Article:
Monday, June 27, 2011

Pioneer Trek

The pioneer youth trek of 2011 is now officially behind us! It was a great experience, and I am so glad I got the chance to go chaperon. We trekked about 20 miles, suffered only a few small injuries, saw a lot of blisters, and had no handcarts break down on us. Overall, I'd call that a great success.
Being a leader is always an interesting experience. We know the little things that went wrong behind the scenes. But it is always great and reassuring to poll the kids later to find out that none of them had a clue.
We thing that "went wrong" was that we walked faster than anticipated, and got into camp a few hours early one night. (This can barely be called a real problem.) So I got called into action to come up with a few ways to occupy and entertain the youth with no supplies, preparation, etc. (I secretly love operating on the fly.) I discovered I can still pull off completely off the cuff event planning. I really had fun pulling a joke on all the kids at one point. I share this so that other leaders who might be reading this can rip off my little idea.
After walking and pulling/pushing handcarts roughly 10 miles our legs, feet, and bodies in general were sore and achy. But alas, we have no chairs, just the sometimes wet, always buggy, nothing but dirt, grass, and rocks laden ground to sit on. So I gathered all the youth into a big circle around me, and told them how "back when the pioneers walked across the plains," that they didn't have chairs either. So when they got tired they would all stand in a circle, then sit in each other's laps, and this was called the "Pioneer Chair."
(I've intentionally made the below picture blurry so that you can't easily identify other people's children. But I think you can get the point.)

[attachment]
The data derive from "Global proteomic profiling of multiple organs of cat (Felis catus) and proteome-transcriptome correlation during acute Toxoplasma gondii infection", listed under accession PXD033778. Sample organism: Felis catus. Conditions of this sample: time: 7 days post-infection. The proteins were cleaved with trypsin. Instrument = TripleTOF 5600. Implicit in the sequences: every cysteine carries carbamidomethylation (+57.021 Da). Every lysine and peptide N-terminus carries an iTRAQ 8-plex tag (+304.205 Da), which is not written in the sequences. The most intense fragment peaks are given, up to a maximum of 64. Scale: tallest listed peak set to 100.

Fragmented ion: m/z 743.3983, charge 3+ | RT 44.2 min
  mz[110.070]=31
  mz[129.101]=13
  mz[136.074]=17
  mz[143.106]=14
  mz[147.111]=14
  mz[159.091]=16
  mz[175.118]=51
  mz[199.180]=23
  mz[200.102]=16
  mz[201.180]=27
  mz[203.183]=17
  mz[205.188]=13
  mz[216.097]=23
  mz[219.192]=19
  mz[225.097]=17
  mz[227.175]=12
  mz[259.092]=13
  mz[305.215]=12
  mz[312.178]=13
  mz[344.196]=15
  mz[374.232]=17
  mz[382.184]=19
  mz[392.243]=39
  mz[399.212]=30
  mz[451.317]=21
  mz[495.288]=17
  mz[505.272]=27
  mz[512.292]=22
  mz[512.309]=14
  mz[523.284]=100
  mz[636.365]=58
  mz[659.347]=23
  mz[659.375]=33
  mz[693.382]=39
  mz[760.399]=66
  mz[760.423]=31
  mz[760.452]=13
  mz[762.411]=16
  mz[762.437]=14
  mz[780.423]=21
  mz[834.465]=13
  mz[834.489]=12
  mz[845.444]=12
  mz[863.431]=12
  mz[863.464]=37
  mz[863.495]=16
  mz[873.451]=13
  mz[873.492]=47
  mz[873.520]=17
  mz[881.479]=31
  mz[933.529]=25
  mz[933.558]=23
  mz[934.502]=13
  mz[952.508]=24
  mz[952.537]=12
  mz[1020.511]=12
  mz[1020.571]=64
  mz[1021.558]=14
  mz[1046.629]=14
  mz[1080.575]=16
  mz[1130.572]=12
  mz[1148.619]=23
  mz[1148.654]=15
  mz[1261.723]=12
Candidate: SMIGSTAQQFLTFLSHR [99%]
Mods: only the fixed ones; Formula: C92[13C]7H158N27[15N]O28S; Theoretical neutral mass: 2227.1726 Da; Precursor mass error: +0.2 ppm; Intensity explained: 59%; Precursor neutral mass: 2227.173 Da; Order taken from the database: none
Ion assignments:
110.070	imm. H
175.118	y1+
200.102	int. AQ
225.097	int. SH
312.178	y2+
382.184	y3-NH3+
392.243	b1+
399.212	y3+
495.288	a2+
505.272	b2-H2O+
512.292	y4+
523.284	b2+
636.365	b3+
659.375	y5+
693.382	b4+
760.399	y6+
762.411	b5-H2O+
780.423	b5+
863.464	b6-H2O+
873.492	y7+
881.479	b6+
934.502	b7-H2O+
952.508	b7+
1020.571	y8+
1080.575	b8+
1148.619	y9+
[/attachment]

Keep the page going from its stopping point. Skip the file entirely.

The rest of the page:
If you've ever been to a cheesy teamwork seminar, you've probably seen this before as the "trust chair" or "teamwork circle," etc. Words cannot express how greatly amused I was when a few kids later on asked me if the pioneers really did this!

The trail was muddy at times, dry at times, very uphill at times, and sometimes a little downhill. We were "attacked" by Indians along the way. And on the hardest hill (a 3/4ths mile uphill pull) "angels" (volunteers dressed in white) suddenly appeared in the woods and came down to help push/pull each cart up the hill. As soon as the carts were up the hill, the "angels" disappeared back into the woods.
One of the angels helping push
We also had a "women's pull" to "re-enact" (we actually really worked to not call our trek a re-enactment. We hesitated to call it that. But the English language fails me right now in finding the right word.) The men were called off to serve in the Mormon Battalion. (Which for you non-Mormons out there was when the US Government, that had just barely kicked the Mormons out of Missouri and Illionois, came asking for help. Over 500 men crossing the plains with their families, left the trek to go fight in the Mexican American War. The women and children were left behind to pull themselves across the plains.) The girls pulled their own carts without the boys for about an hour. My favorite quote was upon the boys' return, hearing one of the girls say, "I've never been so happy to see a boy in my life." The boys were greeted with the girls loudly singing, "I love my Mormon Boy!"

The women's pull
All in all, a great experience. I am very glad I didn't find out about the huge bear near our camp until after we had left. I am also very glad that the only snake we encountered was a tiny garter snake some of the kids played with. I'm a little sore (oh my gracious my calf muscles hurt), but incredibly grateful for not getting any blisters. (Thank you $90 Merrill hiking shoes!)

You can check out our great kids on the local Roanoke news- (the embedded video is spotty, so here's the link if you can't see the video -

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